Imported secondhand vehicles from Japan are being smuggled illegally through Durban harbour – and many of them sold to South Africans – according to a newspaper report.
It has been reported that countless imported secondhand vehicles from Japan are being smuggled illegally through Durban harbour - and many of them sold to South Africans.
A consultant who works in co-operation with customs and the Department of Trade and Industry told the that there were “about 4 000 vehicles a month - more than 90 per cent of them from Japan - coming through the harbour."
It is believed that many are brought through the harbour legally as vehicles ostensibly destined for neighbouring countries and are then given false chassis and engine numbers and offered for sale through secondhand dealers in South Africa.
By implication, unsuspecting buyers - who are unaware that their vehicles are illegal imports - may see their vehicles confiscated without compensation.
Most of the vehicles came into the country in terms of agreements that allow them to be transported to landlocked neighbours like Botswana, Zimbabwe, Swaziland and Lesotho.
"There are probably 20 secondhand dealers in Durban who have these vehicles for sale," the consultant was quoted as saying.
"The roadworthiness tests in Japan are extremely strict and the registration tax on a vehicle gets higher each year. A car of six years becomes a liability and Japan has huge scrapyards of unwanted vehicles”.
It appeared that the flood of used cars coming through Durban harbour had created opportunities for criminal activity.
"We know there are also stolen vehicles - most of them luxury cars and 4x4s - coming in with the secondhand imports,” the consultant added. "If a vehicle has service documents in Japanese or a luxury 4x4 has an Italian copy of the original key, you can be pretty sure there's something wrong."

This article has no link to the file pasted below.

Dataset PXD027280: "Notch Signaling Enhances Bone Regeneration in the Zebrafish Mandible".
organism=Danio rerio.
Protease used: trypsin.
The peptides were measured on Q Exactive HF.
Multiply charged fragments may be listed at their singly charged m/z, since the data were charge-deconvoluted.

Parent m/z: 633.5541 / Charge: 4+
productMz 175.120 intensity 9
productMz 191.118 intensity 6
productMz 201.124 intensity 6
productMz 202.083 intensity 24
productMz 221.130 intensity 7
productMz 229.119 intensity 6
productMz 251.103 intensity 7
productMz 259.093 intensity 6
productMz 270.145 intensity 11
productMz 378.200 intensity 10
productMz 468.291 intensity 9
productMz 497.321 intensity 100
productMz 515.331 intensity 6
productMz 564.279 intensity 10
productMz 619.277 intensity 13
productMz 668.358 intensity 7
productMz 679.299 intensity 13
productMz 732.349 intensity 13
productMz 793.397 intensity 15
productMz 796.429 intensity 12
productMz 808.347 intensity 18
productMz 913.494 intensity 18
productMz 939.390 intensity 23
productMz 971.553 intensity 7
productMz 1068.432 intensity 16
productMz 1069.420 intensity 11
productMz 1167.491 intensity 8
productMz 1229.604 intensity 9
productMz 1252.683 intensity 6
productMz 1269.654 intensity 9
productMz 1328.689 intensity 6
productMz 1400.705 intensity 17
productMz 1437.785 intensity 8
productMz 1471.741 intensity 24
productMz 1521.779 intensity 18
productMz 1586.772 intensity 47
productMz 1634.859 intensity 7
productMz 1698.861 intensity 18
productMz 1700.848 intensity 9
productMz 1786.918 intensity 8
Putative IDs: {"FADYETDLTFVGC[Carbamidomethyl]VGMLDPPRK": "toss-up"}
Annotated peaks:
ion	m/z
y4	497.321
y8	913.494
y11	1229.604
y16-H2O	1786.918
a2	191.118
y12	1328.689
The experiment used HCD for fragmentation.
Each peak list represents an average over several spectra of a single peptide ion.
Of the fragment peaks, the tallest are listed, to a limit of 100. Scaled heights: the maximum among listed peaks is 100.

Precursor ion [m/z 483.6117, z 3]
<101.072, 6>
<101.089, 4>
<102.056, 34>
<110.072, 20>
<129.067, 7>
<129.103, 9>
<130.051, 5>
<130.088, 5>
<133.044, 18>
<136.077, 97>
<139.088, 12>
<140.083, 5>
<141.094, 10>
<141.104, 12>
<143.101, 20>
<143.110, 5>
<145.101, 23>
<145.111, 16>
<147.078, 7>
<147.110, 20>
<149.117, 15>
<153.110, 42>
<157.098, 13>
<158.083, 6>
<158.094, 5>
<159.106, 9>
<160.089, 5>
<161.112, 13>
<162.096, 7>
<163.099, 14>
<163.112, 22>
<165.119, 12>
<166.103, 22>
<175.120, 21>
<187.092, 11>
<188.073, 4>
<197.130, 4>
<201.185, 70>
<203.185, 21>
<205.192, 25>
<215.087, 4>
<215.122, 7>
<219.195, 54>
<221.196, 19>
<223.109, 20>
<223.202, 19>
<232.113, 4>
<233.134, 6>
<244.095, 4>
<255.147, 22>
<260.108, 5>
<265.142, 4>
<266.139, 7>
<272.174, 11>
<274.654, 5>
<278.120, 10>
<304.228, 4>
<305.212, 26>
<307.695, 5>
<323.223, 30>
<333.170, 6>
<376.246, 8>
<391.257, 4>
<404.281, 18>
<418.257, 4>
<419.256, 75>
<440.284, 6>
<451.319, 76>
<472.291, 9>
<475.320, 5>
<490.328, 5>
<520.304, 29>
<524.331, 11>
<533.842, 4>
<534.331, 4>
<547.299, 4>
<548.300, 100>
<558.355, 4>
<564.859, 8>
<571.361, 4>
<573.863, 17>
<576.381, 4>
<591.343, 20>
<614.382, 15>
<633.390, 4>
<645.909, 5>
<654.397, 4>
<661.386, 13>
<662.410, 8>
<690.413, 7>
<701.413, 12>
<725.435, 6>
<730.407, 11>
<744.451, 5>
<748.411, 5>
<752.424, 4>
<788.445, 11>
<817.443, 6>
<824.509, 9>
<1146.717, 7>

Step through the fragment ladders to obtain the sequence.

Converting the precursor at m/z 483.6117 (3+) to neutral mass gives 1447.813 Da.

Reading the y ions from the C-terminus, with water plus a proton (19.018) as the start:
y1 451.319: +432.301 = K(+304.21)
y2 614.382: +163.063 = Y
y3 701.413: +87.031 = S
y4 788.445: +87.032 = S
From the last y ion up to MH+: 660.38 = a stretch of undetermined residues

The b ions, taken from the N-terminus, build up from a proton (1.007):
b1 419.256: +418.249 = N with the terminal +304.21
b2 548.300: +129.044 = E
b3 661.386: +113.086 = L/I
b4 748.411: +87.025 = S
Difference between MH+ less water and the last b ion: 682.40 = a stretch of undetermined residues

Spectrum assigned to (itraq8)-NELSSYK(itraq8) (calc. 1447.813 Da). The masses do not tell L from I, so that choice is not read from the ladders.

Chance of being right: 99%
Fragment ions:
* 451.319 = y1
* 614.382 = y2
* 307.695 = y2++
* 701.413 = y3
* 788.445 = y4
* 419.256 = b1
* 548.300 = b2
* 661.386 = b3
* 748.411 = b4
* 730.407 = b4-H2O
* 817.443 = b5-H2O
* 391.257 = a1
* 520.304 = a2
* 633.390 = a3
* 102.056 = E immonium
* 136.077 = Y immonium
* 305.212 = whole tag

This was confirmed by the deputy director of the KwaZulu-Natal Motor Licensing Bureau, Sue Grobbelaar, who said: “The vehicles are landed here and in terms of the National Road Traffic Act, we give them 48 hours in which to get roadworthy certificates.
"They get their certificates from the local testing stations and we are then obliged to give them a 21-day permit to travel to their place of registration."
Grobbelaar added that in spite of their roadworthy certificates, some of the vehicles were not fit to be on the road. "Some have been picked up by the traffic police. Now a lot of the drivers travel by night to avoid having their vehicles impounded."
Grobbelaar was worried about the dangers posed by the unroadworthy vehicles: "The drivers are not South Africans. They are here on temporary permits, so there is little control over them. Many are not worried about speed traps or the rules of the road."